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Warfare in the Middle Ages

Only at a comparatively late period were mounted troops used in war in any considerable numbers by Greek or Roman. Among the new peoples who divided Europe among them after the fall of the Empire there were many which were unaccustomed to the use of the warhorse; and others, on the contrary, who almost lived in the saddle. The Ostrogoths who fought as the allies of Rome against Attila at Chalons were a nation that mostly fought on horseback. So were the Magyar tribes who occupied Hungary.

Once only during their first career of conquest the Norman knights and men-at-arms found themselves opposed to infantry that was capable of standing up doggedly against their iron charge. This was at Hastings, the battle that made Duke William King of England. The best of the Saxon array fought with the weapon that had been used by the ancestors of their Norman opponents, the long-handled Danish battleaxe. They held together against the charge of the Norman spears, and when the rush was brought to a standstill by the mere weight of the stolid mass against which it was driven, the axe was used effectually to bring down horses and men. Repulsed in his first attacks, William broke up the Saxon array, first by luring the axemen from their position by pretended flight, and falling upon them when they were dispersed in pursuit, and secondly by bringing his archers into action and thinning the ranks of the defenders.

In the Middle Ages a feudal army showed a forest of banners, the ensigns of peers, barons and knights, and leaders of hired mercenary bodies of men-at-arms, and the flags of cities and even of trade guilds. In the same way in the Dervish armies of our wars in the Soudan every petty emir had his banner. These flags were gathered by the score from every battlefield. They were so common as hardly to be reckoned as trophies. Only the standards of the greater chiefs were so regarded. These armies of Dervish spearmen were the last survivors of the Old World battle hosts, and one could see in them a living picture of what warfare was thousands of years ago, when the chiefs relied for victory on the sudden rush of spears; set their army in battle array by each one rallying his kinsmen and adherents round his banner, and then drove the attack home by each leader trying to carry his standard as far as possible into the hostile ranks.

Before the sulphurous, smoke-clouded days of gunpowder, there was the long period of medieval and classical warfare; of which, roughly speaking, the characteristic feature was the importance of defensive armor. In the Middle Ages an "armed man" did not precisely signify one who carried weapons, but a man who wore armour of plate and mail. In the decisive hand-tohand conflict the completely armed man, trained from early youth to fight when thus protected, and skilful with his weapons, despite the cumbrous weight he carried, was a match for numbers of mere peasants or burghers less skilled with sword and spear and unprotected by a panoply of steel. Hence the importance of the man-at-arms and the prominence in battle stories of individual champions from the days of Homeric heroes down to those of the knights of the Middle Ages.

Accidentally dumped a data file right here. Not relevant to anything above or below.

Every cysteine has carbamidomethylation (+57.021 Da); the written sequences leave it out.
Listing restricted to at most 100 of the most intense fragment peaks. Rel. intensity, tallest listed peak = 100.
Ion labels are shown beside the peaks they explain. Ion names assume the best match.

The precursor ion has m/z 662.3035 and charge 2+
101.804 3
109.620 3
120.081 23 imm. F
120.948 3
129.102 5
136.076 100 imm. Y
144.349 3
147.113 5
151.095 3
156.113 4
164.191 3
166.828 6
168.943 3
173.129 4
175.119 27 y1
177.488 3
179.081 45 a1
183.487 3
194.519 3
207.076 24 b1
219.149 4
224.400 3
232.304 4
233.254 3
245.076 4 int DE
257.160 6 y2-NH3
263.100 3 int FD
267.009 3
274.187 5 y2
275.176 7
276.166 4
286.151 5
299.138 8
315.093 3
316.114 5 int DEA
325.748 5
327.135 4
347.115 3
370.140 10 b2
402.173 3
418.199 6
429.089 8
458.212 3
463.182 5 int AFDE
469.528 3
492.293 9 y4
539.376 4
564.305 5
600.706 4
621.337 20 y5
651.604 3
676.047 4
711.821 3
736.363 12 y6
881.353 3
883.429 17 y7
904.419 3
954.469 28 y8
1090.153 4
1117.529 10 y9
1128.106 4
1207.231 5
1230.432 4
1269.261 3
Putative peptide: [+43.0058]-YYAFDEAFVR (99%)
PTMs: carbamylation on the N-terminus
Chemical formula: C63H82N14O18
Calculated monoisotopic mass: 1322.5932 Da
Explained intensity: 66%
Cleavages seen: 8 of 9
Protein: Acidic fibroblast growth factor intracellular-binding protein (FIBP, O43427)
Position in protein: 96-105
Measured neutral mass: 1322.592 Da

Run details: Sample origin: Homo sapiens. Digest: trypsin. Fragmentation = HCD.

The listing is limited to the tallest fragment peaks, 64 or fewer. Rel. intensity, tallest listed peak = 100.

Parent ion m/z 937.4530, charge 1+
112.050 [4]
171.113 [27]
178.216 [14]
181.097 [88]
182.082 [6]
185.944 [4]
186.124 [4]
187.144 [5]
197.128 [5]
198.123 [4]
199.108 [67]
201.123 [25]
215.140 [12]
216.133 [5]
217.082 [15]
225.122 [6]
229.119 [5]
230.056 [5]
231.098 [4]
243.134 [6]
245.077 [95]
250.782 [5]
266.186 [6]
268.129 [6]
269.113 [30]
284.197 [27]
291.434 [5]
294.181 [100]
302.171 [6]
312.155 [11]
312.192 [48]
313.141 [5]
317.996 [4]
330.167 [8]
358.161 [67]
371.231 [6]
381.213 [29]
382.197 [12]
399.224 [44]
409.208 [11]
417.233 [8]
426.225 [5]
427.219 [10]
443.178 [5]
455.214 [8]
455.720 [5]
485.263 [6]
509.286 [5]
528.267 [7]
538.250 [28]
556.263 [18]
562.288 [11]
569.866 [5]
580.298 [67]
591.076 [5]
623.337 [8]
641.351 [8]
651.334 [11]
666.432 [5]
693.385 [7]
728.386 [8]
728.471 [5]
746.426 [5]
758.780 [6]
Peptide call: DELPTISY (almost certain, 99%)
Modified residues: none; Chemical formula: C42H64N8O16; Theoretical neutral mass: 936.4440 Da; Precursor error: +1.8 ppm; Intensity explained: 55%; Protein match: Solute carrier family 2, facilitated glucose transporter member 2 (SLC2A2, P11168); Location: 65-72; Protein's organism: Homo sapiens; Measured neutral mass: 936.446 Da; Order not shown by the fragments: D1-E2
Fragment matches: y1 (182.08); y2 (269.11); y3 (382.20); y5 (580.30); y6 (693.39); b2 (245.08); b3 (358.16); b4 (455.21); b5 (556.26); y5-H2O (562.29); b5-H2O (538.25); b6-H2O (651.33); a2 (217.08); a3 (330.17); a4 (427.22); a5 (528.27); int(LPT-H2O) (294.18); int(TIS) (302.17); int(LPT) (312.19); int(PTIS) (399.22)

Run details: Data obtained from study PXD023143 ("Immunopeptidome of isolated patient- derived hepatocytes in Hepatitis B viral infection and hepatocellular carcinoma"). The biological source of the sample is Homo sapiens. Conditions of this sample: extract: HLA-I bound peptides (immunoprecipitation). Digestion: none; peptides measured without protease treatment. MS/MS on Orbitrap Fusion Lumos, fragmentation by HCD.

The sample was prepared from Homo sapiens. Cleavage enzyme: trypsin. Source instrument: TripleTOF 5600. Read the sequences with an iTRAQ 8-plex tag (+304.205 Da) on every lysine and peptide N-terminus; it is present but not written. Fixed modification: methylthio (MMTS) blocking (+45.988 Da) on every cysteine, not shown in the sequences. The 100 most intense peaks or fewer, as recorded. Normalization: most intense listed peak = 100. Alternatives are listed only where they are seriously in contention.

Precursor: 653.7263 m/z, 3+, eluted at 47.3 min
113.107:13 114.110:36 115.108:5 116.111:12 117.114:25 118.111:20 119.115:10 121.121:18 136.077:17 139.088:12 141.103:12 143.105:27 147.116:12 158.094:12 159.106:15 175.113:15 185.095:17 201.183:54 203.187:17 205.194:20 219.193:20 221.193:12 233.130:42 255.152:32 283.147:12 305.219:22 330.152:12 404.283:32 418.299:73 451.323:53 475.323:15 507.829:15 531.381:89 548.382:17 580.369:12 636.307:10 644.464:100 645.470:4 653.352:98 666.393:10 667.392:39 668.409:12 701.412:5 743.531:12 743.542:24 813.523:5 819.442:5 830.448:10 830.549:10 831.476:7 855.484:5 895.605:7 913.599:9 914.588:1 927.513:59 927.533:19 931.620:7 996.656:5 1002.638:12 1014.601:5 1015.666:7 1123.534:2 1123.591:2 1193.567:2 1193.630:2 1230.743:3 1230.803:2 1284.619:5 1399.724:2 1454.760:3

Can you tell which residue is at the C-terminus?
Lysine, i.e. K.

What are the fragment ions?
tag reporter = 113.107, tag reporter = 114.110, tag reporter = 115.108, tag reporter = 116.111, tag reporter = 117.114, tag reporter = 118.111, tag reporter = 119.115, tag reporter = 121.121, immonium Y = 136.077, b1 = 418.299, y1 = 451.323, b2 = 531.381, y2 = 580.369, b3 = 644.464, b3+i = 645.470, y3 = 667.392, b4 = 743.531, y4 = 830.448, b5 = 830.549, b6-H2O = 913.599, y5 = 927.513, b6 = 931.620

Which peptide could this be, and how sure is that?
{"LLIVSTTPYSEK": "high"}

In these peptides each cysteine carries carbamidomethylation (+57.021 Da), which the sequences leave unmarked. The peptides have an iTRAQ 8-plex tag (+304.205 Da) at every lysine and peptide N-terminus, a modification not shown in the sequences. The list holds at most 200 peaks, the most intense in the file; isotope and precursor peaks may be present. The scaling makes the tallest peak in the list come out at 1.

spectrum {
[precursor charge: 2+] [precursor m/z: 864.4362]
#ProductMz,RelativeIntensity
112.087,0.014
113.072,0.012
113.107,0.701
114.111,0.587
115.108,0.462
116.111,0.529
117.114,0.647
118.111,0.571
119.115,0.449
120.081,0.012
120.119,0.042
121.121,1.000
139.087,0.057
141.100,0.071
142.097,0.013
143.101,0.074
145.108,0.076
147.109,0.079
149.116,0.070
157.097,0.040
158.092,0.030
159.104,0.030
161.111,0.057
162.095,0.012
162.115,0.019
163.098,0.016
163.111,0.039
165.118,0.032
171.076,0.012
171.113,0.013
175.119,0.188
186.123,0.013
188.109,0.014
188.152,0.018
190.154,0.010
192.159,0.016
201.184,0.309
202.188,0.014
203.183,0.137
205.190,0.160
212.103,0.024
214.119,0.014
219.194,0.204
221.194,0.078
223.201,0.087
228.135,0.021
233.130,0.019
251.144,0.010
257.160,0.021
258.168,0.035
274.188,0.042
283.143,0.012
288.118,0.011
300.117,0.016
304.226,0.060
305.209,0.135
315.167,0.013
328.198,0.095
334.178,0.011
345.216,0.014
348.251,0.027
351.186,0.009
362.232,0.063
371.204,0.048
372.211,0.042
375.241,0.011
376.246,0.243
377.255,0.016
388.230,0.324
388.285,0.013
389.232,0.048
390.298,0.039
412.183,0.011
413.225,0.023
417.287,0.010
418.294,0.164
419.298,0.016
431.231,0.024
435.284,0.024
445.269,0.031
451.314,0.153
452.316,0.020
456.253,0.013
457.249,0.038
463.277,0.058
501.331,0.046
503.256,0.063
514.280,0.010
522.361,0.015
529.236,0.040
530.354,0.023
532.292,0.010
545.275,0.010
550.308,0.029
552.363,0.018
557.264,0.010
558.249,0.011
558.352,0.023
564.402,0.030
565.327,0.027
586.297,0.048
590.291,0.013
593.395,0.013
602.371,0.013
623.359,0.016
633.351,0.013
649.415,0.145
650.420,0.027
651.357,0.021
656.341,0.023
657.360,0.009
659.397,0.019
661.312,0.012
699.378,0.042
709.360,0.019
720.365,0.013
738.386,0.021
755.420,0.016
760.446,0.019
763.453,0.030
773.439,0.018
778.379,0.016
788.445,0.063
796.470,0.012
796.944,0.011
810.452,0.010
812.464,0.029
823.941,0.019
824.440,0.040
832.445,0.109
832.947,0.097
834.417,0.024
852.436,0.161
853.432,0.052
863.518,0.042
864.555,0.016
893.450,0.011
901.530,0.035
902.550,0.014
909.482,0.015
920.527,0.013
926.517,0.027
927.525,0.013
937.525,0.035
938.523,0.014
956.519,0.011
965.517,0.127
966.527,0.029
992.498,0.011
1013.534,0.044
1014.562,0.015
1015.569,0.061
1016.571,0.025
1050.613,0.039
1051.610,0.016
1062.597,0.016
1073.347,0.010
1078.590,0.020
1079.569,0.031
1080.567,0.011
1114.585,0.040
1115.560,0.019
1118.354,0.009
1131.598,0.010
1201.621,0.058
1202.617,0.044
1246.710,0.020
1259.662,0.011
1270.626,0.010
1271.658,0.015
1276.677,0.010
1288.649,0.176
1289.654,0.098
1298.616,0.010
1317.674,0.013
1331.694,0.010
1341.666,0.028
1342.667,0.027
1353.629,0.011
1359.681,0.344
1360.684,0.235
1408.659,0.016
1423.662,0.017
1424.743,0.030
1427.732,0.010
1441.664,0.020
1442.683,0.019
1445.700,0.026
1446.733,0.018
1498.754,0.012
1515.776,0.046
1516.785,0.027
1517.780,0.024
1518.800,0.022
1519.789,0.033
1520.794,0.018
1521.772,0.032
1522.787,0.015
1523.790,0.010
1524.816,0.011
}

At the beginning of the Crusading period the heavily armed horseman, the knight and man-at-arms, represented the typical fighting man of European battlefields. The foot soldier counted for very little in war. One age of the importance of infantry had passed away, others were yet to come. But at the close of the eleventh century and the opening of the twelfth the estimation in which infantry was held was at the lowest. The foot soldiers were the servants of the mounted troops, their grooms and armorers, the escort of their baggage train, their hewers of wood and drawers of water, the watchers of the camp, the men who worked the engines and erected the palisades during a siege. The knights and their train of mounted men-at-arms were thus the fighting force for the battlefield in the earlier campaigns of the Crusades.

The Crusaders soon found themselves forced to rely upon infantry to complete their battle array, from the mere fact that by the time they had marched across Asia Minor and entered Syria very few of the horses they had brought from Europe remained alive. The men-at-arms who could not be thus remounted had to serve on foot, and this alone was enough to increase the importance of the infantry arm. Closely formed bodies of foot, armed partly with spears partly with missile weapons, would form a useful protection against the onsets of the enemy horse archery, and a barrier behind which the cavalry, now greatly reduced in numbers, could await a favorable opportunity for charging. The missile weapon adopted was the cross-bow, already in use in siege warfare.

The Crusaders had learned the lesson of combining infantry with cavalry on the battlefield. But in Europe it was not till after the Crusades that any advantage was taken of this Eastern experience. It is curious to see how in important engagements fought in the West during the later period of the Crusades, and at which many knights who had served in Palestine were present, no use whatever was made of the foot soldier, and the decision of the battle was left to the mounted men-at-arms.